JACK BLACK: I originally quit because I wanted to stay alive to see the movie released. But then we finished it and I went to New Zealand to do King Kong and started smoking again. So now I’m in a very foul mood because I’m trying to quit again.

KYLE GASS: Do you have any nicorette gum?

JACK BLACK: Yeah, but only #2. It’s the lightweight stuff. It doesn’t have the same wallop. But if you chew two #2s, it equals a #4.

KYLE GASS: I don’t know about that.

JACK BLACK: You think it only equals a #3? Dude, two 2-millgrams equals a 4-milligram.

KYLE GASS: I don’t know. I think it’s the same. Do you chew them at the same time?

JACK BLACK: If I drink a Tab 1-calorie soda, and I drink two of them, how many calories have I just had? Two calories. End of the subject. I rest my case. I win!

KYLE GASS: I’ve also been trying to quit smoking pot. My tolerance just got so low. I was like a chemo patient. I did so much of it, I just wasn’t getting high any more.

JACK BLACK: That’s terrible, Kyle. It’s like a betrayal of the fans.

KYLE GASS: It probably is. We did an informal poll, and roughly 63% of our fans are smoking weed. I’m saying, “Kids, there’s a better way.” I’m getting on my soapbox now. I’m only eight days in, but I’m saying there may be a better way. I actually think it’s important to try and quit at least once. I was getting to a point where I felt like I was in the Wu Tang Clan. That’s not good for anybody.


PLAYBOY: Porn star Ron Jeremy claims that he gives hope to old and out-of-shape guys. If he can get laid, anybody can. Does the same philosophy apply to Tenacious D? Are you living by example for bald and overweight guys who want to be rock stars?

KYLE GASS: Oh, absolutely. That’s what we’re all about. A lot of people think, “I’m not thin enough to be a rock star.” But look at us. We’re both eating too much and we’re doing just fine. You don’t need to have electric guitars. You don’t even need a rhythm section. It’s not about volume or chops. It’s about what’s in here. Please make a note that I’m pointing to my head and heart simultaneously.

JACK BLACK: A lot of people don’t know it, but Kyle is not actually bald.

KYLE GASS: That’s right. This is a fashion choice. I have a full head of hair, but I choose to shave my head.

JACK BLACK: He’s like that guy from Prodigy, the singer with the reverse mohawk. He’s making it cool to be bald. It’s an artistic choice.


PLAYBOY: You’re the self-proclaimed “Greatest Band in the World.” Can you confer that title on yourself? Doesn’t it have to be appointed by some higher rock authority?

JACK BLACK: You’re absolutely right. It’s stupid to call yourself the greatest band on earth. Somebody else has to call you that. But I don’t think we’ve ever uttered the phrase, “We are the greatest band in the world.” Not once. I mean, we have a song called “The Greatest Song in the World Tribute.” But we’re not talking about ourselves. As far as how we stack up in the rock hierarchy, that’s not for us to say. We leave that for others to decide.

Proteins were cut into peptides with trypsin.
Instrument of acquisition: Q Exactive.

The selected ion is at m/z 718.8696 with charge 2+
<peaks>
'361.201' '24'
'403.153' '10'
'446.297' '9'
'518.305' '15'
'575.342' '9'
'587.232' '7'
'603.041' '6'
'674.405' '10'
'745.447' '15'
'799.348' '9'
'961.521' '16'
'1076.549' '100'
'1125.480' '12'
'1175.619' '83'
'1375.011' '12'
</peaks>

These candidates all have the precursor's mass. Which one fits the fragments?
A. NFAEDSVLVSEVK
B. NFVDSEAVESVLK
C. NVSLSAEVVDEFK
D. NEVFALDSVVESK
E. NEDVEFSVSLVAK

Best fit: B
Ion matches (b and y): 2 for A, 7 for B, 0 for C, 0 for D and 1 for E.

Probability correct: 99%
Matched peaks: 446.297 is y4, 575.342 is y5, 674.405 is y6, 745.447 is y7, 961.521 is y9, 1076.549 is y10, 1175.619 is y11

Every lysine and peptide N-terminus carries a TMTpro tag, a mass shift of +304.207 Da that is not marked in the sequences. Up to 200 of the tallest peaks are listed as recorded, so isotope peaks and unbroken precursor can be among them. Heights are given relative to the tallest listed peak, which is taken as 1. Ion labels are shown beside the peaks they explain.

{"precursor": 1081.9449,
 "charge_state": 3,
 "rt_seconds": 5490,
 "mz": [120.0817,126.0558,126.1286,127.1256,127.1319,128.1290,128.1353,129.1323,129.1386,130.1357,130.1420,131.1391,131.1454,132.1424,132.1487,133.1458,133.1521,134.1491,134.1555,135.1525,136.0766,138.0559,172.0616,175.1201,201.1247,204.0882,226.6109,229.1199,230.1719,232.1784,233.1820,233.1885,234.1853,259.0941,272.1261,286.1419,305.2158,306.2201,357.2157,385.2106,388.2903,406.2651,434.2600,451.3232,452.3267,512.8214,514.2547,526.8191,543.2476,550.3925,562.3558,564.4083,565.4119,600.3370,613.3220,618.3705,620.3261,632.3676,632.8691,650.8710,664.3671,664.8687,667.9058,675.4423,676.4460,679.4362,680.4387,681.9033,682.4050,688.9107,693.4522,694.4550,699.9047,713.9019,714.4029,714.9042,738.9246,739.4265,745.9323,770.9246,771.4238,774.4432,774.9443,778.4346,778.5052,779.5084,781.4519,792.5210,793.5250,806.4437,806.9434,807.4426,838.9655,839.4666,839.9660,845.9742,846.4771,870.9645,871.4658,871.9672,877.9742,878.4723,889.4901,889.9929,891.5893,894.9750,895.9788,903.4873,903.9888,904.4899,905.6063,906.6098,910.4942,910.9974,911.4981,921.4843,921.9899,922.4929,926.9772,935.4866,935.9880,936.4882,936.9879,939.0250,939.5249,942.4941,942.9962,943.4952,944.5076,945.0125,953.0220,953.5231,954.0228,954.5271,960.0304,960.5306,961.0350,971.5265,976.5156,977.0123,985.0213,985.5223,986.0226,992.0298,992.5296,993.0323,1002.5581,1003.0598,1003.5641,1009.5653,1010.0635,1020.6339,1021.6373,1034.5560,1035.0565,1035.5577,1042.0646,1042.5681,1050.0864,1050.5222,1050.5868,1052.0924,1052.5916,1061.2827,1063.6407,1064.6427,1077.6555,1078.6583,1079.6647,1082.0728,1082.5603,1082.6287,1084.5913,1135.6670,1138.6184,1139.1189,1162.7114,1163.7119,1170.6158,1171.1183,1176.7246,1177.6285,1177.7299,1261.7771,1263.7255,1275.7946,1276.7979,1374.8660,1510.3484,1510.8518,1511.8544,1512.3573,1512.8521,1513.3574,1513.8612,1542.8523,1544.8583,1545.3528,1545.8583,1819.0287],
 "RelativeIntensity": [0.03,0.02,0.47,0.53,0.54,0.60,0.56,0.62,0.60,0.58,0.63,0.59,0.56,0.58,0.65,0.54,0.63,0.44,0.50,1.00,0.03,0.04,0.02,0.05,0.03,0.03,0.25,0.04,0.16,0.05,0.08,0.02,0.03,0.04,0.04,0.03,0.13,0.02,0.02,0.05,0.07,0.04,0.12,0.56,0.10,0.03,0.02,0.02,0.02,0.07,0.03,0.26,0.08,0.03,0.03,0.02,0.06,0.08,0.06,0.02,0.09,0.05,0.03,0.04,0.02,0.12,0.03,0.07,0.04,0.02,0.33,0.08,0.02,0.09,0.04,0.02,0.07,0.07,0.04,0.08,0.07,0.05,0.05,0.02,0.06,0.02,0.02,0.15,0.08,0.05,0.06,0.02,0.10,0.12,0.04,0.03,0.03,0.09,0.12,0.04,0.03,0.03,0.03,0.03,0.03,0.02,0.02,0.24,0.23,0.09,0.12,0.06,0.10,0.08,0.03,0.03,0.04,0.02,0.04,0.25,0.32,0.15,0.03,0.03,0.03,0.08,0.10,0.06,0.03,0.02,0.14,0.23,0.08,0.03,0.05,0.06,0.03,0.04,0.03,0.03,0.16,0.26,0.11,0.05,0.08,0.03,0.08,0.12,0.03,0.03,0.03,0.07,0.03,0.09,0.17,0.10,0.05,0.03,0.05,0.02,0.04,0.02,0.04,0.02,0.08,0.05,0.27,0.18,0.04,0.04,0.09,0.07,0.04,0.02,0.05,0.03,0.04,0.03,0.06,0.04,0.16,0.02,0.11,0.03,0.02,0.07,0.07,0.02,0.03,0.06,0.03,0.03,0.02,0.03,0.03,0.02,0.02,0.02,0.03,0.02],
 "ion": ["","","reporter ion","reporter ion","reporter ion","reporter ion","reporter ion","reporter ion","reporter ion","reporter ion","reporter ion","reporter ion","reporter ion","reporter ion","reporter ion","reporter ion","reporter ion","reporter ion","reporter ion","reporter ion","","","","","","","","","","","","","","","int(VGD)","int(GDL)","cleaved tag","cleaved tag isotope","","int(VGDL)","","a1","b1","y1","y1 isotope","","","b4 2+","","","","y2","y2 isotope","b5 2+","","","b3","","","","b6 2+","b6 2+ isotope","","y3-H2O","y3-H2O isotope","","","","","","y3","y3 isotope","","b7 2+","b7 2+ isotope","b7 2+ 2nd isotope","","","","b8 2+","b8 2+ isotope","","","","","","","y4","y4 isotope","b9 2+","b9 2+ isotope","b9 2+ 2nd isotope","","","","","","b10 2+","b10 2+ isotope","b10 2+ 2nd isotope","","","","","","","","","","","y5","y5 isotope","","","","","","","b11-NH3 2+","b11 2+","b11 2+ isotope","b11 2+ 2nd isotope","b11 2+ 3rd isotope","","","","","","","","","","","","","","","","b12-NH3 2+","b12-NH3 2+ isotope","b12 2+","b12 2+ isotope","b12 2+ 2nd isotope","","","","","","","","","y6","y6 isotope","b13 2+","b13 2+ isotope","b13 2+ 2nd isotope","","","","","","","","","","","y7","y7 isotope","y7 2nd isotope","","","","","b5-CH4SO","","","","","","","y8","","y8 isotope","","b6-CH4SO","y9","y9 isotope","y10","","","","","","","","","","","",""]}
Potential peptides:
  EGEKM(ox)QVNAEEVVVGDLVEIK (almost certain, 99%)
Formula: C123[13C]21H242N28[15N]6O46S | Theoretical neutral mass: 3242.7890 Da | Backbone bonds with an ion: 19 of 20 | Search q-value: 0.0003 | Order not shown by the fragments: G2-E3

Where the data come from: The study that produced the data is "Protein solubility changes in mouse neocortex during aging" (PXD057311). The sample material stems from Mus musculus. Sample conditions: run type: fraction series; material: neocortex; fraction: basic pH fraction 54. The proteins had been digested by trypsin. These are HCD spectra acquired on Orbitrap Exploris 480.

KYLE GASS: Actually, I think we have said it.

JACK BLACK: What? When?

KYLE GASS: In the movie. Don’t you…? I’m pretty sure you say it at some point.

(Long pause. Jack glares at Kyle.)

JACK BLACK: Oh yeah, that’s right. It’s the last line of the movie. Good call, Kyle. Good call.

KYLE GASS: Oh wow. Can we erase that part?

JACK BLACK: You fucking idiot!

KYLE GASS: I feel horrible. If you have any pity on us, you’ll just forget I said anything.


PLAYBOY: You languished in relative obscurity for most of your career. But now you’ve signed to a major label (Sony) and you’re in a feature film for New Line. There’s no nice way to say this. Have you sold out to the Man?

JACK BLACK: I take issue with that question. What does it mean to “sell out”? Does that mean you’ve stopped doing good work because you’ve sacrificed your integrity? If the product you’re getting paid to make is just as good as the product you were making for free, I don’t understand what the sell-out is. We’re doing exactly what we want. Nobody fucking wrote this movie for us. Nobody writes our songs for us, or tells us what to do. How have we sold out? It makes no sense.

KYLE GASS: Well, it is possible to sell out. Look at Eric Clapton back in the 70s. He was doing the hard rockin’ stuff in Cream, but then he started pandering, trying to get the hits and fit into a marketable genre. Or look at what KISS did with their disco album. Or Soul Asylum with that “Runaway Train” song.

JACK BLACK: I don’t think that’s selling out. I think that’s a classic example of running out of rocket sauce. With Soul Asylum, (lead singer) Dave Pirner wrote some amazing songs for the first three albums, and then all the mushrooms he was taking caught up with him and he ran out of creative brain juice. I never felt like the D sold out. I feel like I kinda sold out a little bit when I did the movie Shallow Hal. I had an opportunity to work with some dudes who I thought were really funny, but it didn’t turn out like I hoped. I wasn’t proud of it and I got paid a lot of money, so in retrospective it felt like a sell-out. But the D never sold out. We never did a commercial, and we’ve been offered a few. We could’ve gotten paid more for this movie, but we wanted the creative control.